July 13th, 2009 4:03 PM by Mel Samick
The economy continues down its meandering path to recovery, but the markets are starting to come to grips with the fact that the easy money has been made, and improvements from here will be slow and modest. The S&P 500 Index was off 2.1% for the week and is off 4.5% so far this month. The drop represents a reversal of the second quarter’s strong 15.2% gain, which was itself a reversal of the massive drop the equity markets went through since late 2007. At least each successive wavelet has been decreasing in amplitude! The March-June rally was driven by an expectation that the government’s stimulus program and financial system bailouts, aided by the market’s own self-correcting mechanisms, would ultimately pull the economy out of recession and return corporate America to health. The fundamental case for that outlook hasn’t changed, but it is being tempered by a dose of reality about what the economy will look like when things settle down to a “new normal”.
The International Monetary Fund released an updated economic forecast, predicting that the global economy is on course to shrink 1.4% in 2009 and then grow 2.5% in 2010. That would be a modest and sustainable growth path, but well below the markets' exuberant expectations formed over the past 15+ years of boom times leading up to the recession.
Last week, Laura Tyson, one of Obama's advisors but not formally a member of the Administration, made mention that perhaps another round of economic stimulus would be needed. I’m sure she floated this trial balloon to help the Administration get a reading on how many people would try to shoot it down. The good thing about stimulus plans is that they help prevent us from sinking into another Great Depression. The bad part is that they cost money – money that the government ends up having to borrow.
Government borrowing was very much in evidence last week as the U.S. Treasury conducted four debt auctions (a new record), one on each day from Monday through Thursday. The Treasury auctioned 10 year Treasury Inflation-Protected Securities, 3 year fixed-rate Notes, 10 year Notes, and 30 year Bonds. To its credit, the Treasury was able to auction (and the markets were able to absorb) over $74 billion worth of securities in a short period of time. Of course, in our capacity as U.S. taxpayers we will ultimately pay for it all, with interest.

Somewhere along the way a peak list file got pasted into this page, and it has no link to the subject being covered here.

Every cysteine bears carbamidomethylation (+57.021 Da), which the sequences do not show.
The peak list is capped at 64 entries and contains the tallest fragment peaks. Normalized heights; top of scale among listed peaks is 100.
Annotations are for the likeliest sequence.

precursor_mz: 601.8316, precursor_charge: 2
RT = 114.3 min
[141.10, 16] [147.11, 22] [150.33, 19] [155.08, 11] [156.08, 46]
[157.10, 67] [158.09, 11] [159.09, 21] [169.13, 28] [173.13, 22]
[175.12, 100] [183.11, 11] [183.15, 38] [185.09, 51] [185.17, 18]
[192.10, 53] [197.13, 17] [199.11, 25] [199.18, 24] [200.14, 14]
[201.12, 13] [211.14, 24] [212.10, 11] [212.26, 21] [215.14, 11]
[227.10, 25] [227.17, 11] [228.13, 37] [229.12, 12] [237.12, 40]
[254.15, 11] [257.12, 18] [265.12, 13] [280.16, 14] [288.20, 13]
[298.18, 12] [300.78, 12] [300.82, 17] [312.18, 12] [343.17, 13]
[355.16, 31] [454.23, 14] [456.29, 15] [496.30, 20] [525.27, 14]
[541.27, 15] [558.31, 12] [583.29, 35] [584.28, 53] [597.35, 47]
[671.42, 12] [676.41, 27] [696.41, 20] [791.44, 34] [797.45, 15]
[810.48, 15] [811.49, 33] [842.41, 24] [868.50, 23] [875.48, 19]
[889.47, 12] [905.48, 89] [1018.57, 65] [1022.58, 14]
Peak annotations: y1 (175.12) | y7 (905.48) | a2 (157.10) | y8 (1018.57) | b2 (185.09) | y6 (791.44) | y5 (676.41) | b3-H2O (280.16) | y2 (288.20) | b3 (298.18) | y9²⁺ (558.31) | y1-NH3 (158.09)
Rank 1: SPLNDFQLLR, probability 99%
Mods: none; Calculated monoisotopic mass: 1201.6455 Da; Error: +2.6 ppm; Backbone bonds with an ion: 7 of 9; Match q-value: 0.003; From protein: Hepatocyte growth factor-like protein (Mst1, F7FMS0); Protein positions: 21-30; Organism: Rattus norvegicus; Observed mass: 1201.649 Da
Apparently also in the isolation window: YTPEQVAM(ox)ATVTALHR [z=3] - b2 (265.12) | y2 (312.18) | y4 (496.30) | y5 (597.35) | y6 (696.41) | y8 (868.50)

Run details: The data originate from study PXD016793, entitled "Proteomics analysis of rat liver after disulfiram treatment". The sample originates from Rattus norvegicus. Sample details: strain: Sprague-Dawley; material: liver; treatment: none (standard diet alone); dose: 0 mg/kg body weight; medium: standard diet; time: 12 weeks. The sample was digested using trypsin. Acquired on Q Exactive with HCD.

Or will we? That question has been on the minds of China's finance officials, and they’ve been sharing their thoughts with us rather publicly over the past month or so. Given that China is now the largest external holder of U.S. Treasury debt (followed by Japan as a close second), they are justifiably concerned about whether the U.S. will ultimately have the willingness and ability to repay its debts with real money. Some of the innovative measures the Federal Reserve has recently taken amount to “monetizing” part of the debt, which is the economic equivalent of running the printing presses. This ultimately creates inflationary pressure. The Chinese don't want to end up facing any of three unfortunate scenarios somewhere down the road, either (a) an outright default by a U.S. government that simply can't pay, or (b) a California-style default where the government pays its obligations in some form of funny-money IOU's, or (c) nominal debts being repaid in monetized, hyper-inflated dollars.
So for this week, watch for key inflation measures to be released on Tuesday and Thursday in the form of the Producer Price Index and the Consumer Price Index. Inflation has been quiescent lately, with retail sales down, consumer spending off, and oil prices dramatically lower than they were a year ago. However, this author is of the opinion that once the economy emerges from recession, inflation will be the primary risk facing investors over the next three to five years.
Information provided by Amtrust Bank Capital Markets